The ad, which can still be seen here, featured Ms. Blige dressed in leather and wearing sunglasses belting out a song about "crispy chicken, fresh lettuce, three cheeses." The spot was originally posted on Burger King's YouTube channel Monday, but by Tuesday morning it was gone, fueling speculation across the internet that it was pulled for good. Not so, Burger King told Ad Age through a spokeswoman.
"The Mary J. Blige advertisement was pulled off of the Burger King YouTube channel due to a music-licensing issue, which Burger King is in the process of resolving. We expect to have the ads back up and on air soon," according to the statement. "Burger King enlisted a diverse cast of A-list celebrities representing the many faces of the American melting pot. Mary J. Blige is just one of the celebrities helping to promote our new menu items, including Garden Fresh Salads, Snack Wraps, Crispy Chicken Strips, Real Fruit Smoothies and Frappes."
The statement did not describe the nature of the licensing issue. Even if these issues are cleared up, the fast feeder and the ad's star will still be faced with the criticism that , at best, the ad is awful and, at worst, it plays into racial stereotypes. The controversy has fueled negative publicity for both parties, raising questions about how long the relationship will last.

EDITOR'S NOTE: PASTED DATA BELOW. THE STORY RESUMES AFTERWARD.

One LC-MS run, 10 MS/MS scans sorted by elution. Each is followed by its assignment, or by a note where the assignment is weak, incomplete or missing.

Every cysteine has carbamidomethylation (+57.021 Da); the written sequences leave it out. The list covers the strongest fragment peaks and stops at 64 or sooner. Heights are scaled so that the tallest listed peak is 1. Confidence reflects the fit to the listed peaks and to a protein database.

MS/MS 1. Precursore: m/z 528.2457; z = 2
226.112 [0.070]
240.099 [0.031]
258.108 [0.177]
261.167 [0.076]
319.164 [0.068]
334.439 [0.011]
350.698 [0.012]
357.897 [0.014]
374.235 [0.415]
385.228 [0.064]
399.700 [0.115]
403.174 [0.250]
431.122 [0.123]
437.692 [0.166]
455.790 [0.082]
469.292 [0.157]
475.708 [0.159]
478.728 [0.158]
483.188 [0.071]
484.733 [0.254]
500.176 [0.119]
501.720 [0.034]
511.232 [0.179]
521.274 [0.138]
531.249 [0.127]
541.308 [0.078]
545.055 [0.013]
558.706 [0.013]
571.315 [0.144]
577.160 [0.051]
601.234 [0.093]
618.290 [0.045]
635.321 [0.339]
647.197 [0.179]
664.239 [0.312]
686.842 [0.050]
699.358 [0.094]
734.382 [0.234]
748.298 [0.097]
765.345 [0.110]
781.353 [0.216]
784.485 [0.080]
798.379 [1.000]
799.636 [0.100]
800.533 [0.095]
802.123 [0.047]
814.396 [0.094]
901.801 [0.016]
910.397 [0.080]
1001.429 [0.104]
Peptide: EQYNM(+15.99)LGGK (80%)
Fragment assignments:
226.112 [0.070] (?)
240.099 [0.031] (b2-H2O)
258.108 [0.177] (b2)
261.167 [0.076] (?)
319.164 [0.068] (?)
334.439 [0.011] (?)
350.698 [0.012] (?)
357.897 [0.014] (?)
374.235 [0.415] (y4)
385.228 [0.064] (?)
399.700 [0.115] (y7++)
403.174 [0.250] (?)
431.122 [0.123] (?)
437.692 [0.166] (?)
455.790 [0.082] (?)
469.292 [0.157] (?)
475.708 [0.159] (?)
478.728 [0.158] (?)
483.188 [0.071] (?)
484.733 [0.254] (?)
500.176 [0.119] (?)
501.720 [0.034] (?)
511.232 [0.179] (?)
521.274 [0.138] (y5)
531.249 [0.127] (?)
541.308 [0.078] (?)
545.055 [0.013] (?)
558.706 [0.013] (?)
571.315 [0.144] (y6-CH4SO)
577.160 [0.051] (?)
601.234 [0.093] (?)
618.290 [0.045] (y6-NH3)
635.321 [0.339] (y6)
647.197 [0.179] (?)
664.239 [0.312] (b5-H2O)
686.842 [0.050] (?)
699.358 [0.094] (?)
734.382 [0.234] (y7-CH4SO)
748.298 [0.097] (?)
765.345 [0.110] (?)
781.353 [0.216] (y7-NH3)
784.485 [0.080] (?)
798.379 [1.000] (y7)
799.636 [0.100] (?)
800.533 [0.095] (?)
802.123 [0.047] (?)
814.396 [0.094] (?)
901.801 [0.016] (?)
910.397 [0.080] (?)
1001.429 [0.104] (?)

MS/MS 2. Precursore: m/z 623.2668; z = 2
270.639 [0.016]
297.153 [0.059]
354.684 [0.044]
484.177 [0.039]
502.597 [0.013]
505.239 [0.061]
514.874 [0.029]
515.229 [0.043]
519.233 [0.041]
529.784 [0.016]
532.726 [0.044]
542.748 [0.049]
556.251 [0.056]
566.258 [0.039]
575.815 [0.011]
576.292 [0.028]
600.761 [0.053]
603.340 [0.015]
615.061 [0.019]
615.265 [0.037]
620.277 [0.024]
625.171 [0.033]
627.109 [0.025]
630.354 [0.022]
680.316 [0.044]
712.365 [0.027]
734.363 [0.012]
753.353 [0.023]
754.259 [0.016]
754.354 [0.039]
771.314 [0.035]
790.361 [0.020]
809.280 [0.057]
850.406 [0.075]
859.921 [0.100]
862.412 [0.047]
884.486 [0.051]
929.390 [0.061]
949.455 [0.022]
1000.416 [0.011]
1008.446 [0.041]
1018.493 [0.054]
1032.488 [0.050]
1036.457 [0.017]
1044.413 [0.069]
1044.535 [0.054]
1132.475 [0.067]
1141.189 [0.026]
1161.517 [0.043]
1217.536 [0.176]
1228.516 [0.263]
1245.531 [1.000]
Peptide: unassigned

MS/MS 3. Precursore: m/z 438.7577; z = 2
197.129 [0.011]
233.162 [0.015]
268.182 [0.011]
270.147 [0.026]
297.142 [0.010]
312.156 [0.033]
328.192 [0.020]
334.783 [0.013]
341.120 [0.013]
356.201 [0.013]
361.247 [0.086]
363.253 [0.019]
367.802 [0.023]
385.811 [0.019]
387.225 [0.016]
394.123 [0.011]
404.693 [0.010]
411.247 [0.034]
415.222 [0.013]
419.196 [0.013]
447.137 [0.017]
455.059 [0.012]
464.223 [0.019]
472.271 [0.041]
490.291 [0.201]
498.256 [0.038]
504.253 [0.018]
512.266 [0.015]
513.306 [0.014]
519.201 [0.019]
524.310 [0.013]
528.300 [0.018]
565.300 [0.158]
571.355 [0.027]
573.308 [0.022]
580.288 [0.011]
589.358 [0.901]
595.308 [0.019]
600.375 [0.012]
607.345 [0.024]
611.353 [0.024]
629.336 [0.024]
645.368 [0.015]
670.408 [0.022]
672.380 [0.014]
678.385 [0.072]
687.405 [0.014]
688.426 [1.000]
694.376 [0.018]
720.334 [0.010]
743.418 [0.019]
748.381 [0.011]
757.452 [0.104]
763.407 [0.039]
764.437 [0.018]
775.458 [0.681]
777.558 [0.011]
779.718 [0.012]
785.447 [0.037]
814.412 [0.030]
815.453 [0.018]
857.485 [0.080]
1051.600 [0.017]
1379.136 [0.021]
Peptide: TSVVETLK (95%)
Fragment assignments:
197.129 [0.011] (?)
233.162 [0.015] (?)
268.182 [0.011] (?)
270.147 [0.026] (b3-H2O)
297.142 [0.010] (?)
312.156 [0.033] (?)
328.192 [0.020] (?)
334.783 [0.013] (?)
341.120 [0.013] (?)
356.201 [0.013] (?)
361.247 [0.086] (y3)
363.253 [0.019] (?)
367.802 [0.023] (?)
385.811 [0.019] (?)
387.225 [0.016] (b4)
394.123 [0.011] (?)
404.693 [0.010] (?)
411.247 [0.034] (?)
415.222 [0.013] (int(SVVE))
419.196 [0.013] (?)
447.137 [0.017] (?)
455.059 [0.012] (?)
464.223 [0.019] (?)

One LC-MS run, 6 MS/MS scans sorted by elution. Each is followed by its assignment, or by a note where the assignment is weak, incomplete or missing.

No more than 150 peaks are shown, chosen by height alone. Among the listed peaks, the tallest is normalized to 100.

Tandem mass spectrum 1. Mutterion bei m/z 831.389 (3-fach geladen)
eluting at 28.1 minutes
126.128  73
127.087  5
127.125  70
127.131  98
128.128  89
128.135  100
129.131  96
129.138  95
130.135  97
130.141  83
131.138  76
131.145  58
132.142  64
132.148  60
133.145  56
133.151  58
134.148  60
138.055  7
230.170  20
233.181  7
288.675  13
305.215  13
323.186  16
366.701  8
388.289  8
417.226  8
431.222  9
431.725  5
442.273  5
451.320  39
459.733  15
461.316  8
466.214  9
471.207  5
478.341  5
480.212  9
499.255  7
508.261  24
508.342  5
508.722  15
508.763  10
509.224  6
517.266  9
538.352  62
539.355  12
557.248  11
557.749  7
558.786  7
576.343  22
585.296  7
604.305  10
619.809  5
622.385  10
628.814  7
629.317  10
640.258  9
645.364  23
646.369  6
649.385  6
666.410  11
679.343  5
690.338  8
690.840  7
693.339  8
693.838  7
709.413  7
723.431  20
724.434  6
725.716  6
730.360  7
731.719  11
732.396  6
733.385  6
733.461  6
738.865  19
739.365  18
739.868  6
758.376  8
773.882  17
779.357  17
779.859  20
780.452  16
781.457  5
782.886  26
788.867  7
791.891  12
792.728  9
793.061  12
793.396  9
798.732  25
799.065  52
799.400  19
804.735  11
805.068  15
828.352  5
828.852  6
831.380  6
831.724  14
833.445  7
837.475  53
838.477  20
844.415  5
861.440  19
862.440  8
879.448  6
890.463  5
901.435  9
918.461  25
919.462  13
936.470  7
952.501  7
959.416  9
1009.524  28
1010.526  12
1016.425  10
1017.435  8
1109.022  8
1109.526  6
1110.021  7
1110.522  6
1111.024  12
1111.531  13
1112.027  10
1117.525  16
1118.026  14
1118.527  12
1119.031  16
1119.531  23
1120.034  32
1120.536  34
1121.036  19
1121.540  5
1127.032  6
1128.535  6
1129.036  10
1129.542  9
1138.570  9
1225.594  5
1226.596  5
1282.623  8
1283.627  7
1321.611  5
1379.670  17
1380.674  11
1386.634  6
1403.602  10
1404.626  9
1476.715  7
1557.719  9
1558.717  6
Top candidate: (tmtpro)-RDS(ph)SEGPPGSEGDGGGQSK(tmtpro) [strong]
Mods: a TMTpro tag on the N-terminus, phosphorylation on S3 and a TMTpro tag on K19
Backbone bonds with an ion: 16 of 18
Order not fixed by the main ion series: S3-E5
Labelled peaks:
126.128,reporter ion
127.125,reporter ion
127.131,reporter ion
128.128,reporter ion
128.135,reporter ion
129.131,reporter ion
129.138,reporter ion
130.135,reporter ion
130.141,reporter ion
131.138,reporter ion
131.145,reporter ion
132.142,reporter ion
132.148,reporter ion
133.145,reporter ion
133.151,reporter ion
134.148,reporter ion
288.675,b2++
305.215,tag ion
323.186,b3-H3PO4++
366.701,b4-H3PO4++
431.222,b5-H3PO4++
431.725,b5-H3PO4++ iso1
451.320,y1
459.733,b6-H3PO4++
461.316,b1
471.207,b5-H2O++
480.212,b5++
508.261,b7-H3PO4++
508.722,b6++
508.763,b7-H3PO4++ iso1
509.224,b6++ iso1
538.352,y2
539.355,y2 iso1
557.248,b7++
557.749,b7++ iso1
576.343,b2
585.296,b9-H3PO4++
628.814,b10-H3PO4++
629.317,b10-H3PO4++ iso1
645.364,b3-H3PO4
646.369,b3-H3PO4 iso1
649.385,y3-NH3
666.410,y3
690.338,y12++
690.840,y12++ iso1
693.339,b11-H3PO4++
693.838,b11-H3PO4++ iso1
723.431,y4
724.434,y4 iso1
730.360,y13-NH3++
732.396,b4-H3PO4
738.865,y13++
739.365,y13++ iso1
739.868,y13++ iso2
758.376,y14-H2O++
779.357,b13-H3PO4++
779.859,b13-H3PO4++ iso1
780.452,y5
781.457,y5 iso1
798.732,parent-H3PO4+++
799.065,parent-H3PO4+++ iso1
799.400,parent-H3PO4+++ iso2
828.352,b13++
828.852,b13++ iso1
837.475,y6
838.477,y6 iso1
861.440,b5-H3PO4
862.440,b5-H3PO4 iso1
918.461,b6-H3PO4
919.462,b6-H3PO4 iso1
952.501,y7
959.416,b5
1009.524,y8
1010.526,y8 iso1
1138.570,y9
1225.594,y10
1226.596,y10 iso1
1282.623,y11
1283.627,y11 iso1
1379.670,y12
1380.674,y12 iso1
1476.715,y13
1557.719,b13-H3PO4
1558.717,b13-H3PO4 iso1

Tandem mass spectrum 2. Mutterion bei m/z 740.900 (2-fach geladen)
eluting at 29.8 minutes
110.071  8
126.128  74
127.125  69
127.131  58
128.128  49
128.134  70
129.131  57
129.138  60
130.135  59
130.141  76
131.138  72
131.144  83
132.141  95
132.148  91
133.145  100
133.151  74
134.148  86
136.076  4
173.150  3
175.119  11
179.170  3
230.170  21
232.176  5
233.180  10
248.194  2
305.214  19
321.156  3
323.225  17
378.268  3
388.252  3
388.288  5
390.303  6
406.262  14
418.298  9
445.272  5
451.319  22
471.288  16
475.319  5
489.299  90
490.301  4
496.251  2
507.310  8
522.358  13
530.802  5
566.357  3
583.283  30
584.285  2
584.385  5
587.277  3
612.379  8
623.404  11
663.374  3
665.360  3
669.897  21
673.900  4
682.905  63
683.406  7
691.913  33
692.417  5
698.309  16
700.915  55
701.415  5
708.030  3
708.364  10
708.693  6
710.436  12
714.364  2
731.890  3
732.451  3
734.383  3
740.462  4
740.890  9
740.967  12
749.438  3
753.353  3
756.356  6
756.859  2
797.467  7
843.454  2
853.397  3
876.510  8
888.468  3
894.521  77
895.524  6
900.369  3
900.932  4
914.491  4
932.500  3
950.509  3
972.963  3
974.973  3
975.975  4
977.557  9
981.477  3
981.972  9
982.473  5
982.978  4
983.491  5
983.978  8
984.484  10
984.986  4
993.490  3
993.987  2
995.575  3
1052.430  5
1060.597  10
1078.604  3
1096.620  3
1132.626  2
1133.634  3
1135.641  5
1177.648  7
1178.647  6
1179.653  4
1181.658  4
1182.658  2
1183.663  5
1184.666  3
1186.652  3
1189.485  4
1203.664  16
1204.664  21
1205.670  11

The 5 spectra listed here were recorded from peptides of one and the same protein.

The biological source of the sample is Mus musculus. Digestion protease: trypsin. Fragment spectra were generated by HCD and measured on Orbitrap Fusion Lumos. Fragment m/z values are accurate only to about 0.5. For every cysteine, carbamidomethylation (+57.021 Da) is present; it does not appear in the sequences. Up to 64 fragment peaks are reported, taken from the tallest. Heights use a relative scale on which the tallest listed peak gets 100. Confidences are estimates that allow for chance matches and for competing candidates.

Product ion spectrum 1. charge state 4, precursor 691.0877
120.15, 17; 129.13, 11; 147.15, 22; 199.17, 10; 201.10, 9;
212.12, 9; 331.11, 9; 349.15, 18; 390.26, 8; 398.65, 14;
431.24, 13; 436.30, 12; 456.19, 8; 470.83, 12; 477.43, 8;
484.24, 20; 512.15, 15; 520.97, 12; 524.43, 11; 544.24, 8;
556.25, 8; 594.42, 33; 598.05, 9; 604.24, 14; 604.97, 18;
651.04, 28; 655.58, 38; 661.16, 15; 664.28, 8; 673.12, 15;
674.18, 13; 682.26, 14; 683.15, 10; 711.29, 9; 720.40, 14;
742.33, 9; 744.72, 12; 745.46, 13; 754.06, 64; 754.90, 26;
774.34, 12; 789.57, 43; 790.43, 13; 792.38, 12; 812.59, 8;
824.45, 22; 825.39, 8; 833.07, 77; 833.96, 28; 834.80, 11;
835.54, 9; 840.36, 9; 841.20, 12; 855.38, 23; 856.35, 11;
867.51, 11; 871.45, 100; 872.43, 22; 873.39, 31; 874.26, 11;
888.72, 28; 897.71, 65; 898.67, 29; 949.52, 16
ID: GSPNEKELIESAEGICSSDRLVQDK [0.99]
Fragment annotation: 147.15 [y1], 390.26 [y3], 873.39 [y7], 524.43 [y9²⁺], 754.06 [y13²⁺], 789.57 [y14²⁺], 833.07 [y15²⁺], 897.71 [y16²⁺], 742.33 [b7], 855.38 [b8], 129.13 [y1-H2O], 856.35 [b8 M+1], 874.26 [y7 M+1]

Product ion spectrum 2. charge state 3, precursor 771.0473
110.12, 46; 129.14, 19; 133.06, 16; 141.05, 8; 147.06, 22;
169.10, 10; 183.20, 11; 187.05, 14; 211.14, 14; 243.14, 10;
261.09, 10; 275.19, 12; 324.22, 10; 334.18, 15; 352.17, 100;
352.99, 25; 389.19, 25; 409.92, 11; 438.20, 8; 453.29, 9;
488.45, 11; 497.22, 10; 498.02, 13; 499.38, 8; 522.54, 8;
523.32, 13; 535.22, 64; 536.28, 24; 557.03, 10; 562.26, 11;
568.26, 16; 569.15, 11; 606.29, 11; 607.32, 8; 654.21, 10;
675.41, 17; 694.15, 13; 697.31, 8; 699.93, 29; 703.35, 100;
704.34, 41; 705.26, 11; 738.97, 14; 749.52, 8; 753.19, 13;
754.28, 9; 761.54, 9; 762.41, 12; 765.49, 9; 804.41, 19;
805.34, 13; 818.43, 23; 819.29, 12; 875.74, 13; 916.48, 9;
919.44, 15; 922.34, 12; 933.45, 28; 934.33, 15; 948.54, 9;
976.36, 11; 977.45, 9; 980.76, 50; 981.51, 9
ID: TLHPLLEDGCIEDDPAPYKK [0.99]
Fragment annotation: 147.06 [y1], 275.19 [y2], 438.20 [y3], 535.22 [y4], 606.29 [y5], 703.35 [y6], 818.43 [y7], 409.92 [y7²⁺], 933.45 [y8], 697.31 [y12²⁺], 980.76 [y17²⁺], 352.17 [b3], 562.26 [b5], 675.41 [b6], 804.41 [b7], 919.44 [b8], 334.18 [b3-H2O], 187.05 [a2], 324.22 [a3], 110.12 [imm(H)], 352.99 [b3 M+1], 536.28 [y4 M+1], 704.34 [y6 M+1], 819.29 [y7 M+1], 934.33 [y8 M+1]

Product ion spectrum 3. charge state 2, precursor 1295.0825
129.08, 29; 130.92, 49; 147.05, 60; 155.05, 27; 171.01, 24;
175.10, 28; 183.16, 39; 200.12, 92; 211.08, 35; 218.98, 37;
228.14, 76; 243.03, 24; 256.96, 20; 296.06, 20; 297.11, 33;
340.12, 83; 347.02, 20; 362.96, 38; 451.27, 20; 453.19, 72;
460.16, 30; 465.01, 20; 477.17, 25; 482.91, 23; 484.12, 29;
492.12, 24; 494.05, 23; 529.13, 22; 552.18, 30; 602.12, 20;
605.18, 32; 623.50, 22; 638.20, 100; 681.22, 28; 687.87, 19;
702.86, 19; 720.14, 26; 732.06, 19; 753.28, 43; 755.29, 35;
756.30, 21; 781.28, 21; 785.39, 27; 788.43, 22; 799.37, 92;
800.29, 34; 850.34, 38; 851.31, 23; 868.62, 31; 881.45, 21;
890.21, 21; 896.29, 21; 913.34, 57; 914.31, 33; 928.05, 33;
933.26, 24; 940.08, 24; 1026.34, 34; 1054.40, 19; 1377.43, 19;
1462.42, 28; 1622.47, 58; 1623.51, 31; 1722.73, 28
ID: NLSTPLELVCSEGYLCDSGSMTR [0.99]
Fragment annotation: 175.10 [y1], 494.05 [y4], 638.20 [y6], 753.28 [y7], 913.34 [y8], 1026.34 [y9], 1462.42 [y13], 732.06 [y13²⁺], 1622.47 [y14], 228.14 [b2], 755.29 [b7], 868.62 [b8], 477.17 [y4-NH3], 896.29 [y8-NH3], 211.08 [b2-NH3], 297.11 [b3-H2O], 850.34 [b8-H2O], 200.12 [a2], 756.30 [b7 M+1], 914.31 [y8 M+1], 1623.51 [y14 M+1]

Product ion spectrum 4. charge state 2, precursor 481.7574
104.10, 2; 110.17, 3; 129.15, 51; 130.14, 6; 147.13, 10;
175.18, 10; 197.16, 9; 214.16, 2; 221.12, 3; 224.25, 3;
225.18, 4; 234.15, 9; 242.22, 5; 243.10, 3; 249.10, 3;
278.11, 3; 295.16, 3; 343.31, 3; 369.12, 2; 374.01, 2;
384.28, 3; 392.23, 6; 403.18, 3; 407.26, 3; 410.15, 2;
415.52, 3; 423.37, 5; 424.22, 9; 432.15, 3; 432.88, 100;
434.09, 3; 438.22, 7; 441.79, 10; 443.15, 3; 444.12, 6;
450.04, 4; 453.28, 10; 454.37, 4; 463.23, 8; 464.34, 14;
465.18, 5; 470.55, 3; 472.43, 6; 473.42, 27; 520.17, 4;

Questions arose on websites such as clutchmagonline.com, described as an online magazine for black women. "The stereotype about black folks loving chicken is hundreds of years old, yet it seems more rampant in fast-food advertising of the past few years than ever before," the magazine said in a post today. "We clearly have larger issues to worry about than the proliferation of old myths, but when a legitimate commercial seems to mirror itself after a spoof of its own subgenre, there's a problem."
Danielle Young, writing for hellobeautiful.com, described as an "African-American woman's online lifestyle guide," wrote earlier today that "all the backlash must have made Mary feel like the April fool because Burger King has pulled the ad." But, she added, "I'm not offended at all -- I think it's kind of funny."
The ad, by Mother , New York, is part of a larger campaign that uses a host of expensive celebrities, including Jay Leno, David Beckham, Steven Tyler and Sofia Vergara to push salads, chicken wraps, smoothies, frappes and other new food items described as the fast-feeder's biggest menu expansion in its 58-year history. Ms. Vergara, a Columbian actress, "dons a BK uniform and spices up the kitchen, making Garden Fresh Salad and Real Fruit Smoothies in Spanish-language ads," according to a Burger King press release published yesterday that describes the campaign.